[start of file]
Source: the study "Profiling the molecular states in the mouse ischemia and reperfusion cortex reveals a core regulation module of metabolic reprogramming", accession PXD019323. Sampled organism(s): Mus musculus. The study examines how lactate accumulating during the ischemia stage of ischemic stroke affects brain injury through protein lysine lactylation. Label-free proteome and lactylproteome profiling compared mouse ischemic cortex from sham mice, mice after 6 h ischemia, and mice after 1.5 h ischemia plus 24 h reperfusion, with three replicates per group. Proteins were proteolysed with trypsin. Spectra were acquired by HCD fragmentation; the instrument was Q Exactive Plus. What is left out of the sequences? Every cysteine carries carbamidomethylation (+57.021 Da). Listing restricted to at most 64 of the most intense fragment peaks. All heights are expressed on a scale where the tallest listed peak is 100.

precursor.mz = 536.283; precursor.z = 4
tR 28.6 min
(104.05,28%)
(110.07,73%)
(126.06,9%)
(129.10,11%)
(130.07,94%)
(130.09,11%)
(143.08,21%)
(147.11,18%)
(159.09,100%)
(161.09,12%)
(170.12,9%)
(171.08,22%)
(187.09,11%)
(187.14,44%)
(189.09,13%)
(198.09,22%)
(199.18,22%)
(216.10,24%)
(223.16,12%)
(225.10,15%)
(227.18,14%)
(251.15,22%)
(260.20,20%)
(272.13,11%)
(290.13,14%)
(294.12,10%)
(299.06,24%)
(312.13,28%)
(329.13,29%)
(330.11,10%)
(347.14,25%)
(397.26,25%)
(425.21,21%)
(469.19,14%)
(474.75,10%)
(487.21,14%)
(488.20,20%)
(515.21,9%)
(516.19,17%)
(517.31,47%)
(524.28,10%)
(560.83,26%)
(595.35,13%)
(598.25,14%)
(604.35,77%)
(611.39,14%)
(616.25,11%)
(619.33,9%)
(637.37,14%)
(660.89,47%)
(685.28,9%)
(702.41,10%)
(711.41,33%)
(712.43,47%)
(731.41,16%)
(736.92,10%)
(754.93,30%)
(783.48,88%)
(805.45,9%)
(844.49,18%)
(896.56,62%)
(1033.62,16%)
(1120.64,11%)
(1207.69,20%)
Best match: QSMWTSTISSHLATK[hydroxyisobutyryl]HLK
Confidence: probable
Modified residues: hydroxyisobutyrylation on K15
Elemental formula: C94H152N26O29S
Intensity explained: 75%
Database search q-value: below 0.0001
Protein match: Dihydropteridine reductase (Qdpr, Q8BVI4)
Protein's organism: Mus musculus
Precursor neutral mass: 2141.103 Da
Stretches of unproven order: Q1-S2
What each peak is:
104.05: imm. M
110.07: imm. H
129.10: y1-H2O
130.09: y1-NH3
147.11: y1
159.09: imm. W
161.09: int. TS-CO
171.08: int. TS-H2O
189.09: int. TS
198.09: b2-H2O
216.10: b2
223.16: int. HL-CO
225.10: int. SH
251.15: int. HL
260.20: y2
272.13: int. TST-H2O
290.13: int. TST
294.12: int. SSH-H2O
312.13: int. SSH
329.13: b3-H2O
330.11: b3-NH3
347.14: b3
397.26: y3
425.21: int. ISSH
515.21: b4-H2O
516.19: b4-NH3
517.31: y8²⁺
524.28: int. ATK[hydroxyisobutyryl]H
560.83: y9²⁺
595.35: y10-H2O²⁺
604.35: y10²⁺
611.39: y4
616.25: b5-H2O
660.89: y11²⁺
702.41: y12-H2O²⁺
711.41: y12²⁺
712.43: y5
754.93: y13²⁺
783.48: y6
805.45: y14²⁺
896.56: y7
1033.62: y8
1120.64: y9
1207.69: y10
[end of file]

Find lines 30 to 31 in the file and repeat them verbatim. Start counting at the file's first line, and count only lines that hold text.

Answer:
(299.06,24%)
(312.13,28%)